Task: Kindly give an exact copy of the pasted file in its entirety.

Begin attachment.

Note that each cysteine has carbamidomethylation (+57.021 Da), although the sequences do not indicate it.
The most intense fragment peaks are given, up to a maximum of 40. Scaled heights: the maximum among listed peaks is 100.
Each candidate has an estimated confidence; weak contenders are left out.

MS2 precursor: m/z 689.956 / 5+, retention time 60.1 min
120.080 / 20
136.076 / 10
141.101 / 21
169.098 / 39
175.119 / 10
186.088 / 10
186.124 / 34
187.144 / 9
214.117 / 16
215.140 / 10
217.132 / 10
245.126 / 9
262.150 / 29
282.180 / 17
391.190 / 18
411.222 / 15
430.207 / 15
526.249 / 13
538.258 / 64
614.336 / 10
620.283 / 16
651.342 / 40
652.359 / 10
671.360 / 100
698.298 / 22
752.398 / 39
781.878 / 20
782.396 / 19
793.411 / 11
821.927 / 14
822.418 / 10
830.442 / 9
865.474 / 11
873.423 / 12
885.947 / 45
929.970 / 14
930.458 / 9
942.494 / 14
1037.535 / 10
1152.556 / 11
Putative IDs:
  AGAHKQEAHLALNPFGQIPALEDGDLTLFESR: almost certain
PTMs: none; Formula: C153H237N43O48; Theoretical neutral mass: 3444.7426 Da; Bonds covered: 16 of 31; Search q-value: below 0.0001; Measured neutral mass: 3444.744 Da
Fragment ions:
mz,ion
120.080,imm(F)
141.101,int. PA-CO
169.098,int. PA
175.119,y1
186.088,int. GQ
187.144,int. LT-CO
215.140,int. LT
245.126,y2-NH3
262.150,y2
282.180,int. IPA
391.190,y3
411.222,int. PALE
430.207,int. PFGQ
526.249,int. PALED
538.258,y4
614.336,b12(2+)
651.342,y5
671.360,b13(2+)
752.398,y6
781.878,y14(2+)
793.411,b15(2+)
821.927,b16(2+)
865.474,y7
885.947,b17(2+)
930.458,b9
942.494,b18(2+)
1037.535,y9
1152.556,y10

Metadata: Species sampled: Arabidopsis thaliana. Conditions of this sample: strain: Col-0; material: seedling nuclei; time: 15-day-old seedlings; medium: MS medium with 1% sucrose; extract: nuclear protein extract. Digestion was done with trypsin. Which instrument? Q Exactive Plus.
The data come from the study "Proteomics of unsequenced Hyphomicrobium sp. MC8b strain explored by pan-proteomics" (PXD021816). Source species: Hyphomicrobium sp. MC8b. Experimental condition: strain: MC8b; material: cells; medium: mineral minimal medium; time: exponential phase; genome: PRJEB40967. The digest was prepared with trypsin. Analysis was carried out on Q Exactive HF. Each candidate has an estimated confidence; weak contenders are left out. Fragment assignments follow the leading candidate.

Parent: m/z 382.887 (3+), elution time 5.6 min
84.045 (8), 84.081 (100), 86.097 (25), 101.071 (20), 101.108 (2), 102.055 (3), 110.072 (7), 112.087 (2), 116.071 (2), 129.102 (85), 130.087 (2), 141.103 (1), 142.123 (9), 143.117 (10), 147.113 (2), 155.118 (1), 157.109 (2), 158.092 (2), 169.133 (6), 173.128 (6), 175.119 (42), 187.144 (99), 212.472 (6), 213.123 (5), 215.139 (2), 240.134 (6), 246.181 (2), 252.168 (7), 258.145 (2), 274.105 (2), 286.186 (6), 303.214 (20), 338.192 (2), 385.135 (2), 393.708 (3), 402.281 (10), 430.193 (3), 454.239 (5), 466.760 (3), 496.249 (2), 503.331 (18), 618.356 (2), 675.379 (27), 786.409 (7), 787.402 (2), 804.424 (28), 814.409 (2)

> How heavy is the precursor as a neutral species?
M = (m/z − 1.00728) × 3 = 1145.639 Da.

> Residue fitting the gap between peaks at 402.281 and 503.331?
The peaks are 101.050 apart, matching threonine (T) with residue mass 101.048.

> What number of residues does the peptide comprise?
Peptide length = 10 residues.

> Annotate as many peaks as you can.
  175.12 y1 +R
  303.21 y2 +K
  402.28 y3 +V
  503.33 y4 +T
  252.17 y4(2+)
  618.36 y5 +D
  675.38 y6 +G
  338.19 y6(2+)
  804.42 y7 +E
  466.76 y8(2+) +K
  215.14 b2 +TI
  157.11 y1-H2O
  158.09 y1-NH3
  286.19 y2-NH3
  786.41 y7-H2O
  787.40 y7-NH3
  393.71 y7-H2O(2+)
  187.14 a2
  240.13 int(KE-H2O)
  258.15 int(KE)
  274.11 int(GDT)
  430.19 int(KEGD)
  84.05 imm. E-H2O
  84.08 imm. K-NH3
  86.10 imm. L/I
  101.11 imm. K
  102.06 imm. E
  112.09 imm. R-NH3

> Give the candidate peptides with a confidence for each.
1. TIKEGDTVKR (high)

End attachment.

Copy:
Note that each cysteine has carbamidomethylation (+57.021 Da), although the sequences do not indicate it.
The most intense fragment peaks are given, up to a maximum of 40. Scaled heights: the maximum among listed peaks is 100.
Each candidate has an estimated confidence; weak contenders are left out.

MS2 precursor: m/z 689.956 / 5+, retention time 60.1 min
120.080 / 20
136.076 / 10
141.101 / 21
169.098 / 39
175.119 / 10
186.088 / 10
186.124 / 34
187.144 / 9
214.117 / 16
215.140 / 10
217.132 / 10
245.126 / 9
262.150 / 29
282.180 / 17
391.190 / 18
411.222 / 15
430.207 / 15
526.249 / 13
538.258 / 64
614.336 / 10
620.283 / 16
651.342 / 40
652.359 / 10
671.360 / 100
698.298 / 22
752.398 / 39
781.878 / 20
782.396 / 19
793.411 / 11
821.927 / 14
822.418 / 10
830.442 / 9
865.474 / 11
873.423 / 12
885.947 / 45
929.970 / 14
930.458 / 9
942.494 / 14
1037.535 / 10
1152.556 / 11
Putative IDs:
  AGAHKQEAHLALNPFGQIPALEDGDLTLFESR: almost certain
PTMs: none; Formula: C153H237N43O48; Theoretical neutral mass: 3444.7426 Da; Bonds covered: 16 of 31; Search q-value: below 0.0001; Measured neutral mass: 3444.744 Da
Fragment ions:
mz,ion
120.080,imm(F)
141.101,int. PA-CO
169.098,int. PA
175.119,y1
186.088,int. GQ
187.144,int. LT-CO
215.140,int. LT
245.126,y2-NH3
262.150,y2
282.180,int. IPA
391.190,y3
411.222,int. PALE
430.207,int. PFGQ
526.249,int. PALED
538.258,y4
614.336,b12(2+)
651.342,y5
671.360,b13(2+)
752.398,y6
781.878,y14(2+)
793.411,b15(2+)
821.927,b16(2+)
865.474,y7
885.947,b17(2+)
930.458,b9
942.494,b18(2+)
1037.535,y9
1152.556,y10

Metadata: Species sampled: Arabidopsis thaliana. Conditions of this sample: strain: Col-0; material: seedling nuclei; time: 15-day-old seedlings; medium: MS medium with 1% sucrose; extract: nuclear protein extract. Digestion was done with trypsin. Which instrument? Q Exactive Plus.
The data come from the study "Proteomics of unsequenced Hyphomicrobium sp. MC8b strain explored by pan-proteomics" (PXD021816). Source species: Hyphomicrobium sp. MC8b. Experimental condition: strain: MC8b; material: cells; medium: mineral minimal medium; time: exponential phase; genome: PRJEB40967. The digest was prepared with trypsin. Analysis was carried out on Q Exactive HF. Each candidate has an estimated confidence; weak contenders are left out. Fragment assignments follow the leading candidate.

Parent: m/z 382.887 (3+), elution time 5.6 min
84.045 (8), 84.081 (100), 86.097 (25), 101.071 (20), 101.108 (2), 102.055 (3), 110.072 (7), 112.087 (2), 116.071 (2), 129.102 (85), 130.087 (2), 141.103 (1), 142.123 (9), 143.117 (10), 147.113 (2), 155.118 (1), 157.109 (2), 158.092 (2), 169.133 (6), 173.128 (6), 175.119 (42), 187.144 (99), 212.472 (6), 213.123 (5), 215.139 (2), 240.134 (6), 246.181 (2), 252.168 (7), 258.145 (2), 274.105 (2), 286.186 (6), 303.214 (20), 338.192 (2), 385.135 (2), 393.708 (3), 402.281 (10), 430.193 (3), 454.239 (5), 466.760 (3), 496.249 (2), 503.331 (18), 618.356 (2), 675.379 (27), 786.409 (7), 787.402 (2), 804.424 (28), 814.409 (2)

> How heavy is the precursor as a neutral species?
M = (m/z − 1.00728) × 3 = 1145.639 Da.

> Residue fitting the gap between peaks at 402.281 and 503.331?
The peaks are 101.050 apart, matching threonine (T) with residue mass 101.048.

> What number of residues does the peptide comprise?
Peptide length = 10 residues.

> Annotate as many peaks as you can.
  175.12 y1 +R
  303.21 y2 +K
  402.28 y3 +V
  503.33 y4 +T
  252.17 y4(2+)
  618.36 y5 +D
  675.38 y6 +G
  338.19 y6(2+)
  804.42 y7 +E
  466.76 y8(2+) +K
  215.14 b2 +TI
  157.11 y1-H2O
  158.09 y1-NH3
  286.19 y2-NH3
  786.41 y7-H2O
  787.40 y7-NH3
  393.71 y7-H2O(2+)
  187.14 a2
  240.13 int(KE-H2O)
  258.15 int(KE)
  274.11 int(GDT)
  430.19 int(KEGD)
  84.05 imm. E-H2O
  84.08 imm. K-NH3
  86.10 imm. L/I
  101.11 imm. K
  102.06 imm. E
  112.09 imm. R-NH3

> Give the candidate peptides with a confidence for each.
1. TIKEGDTVKR (high)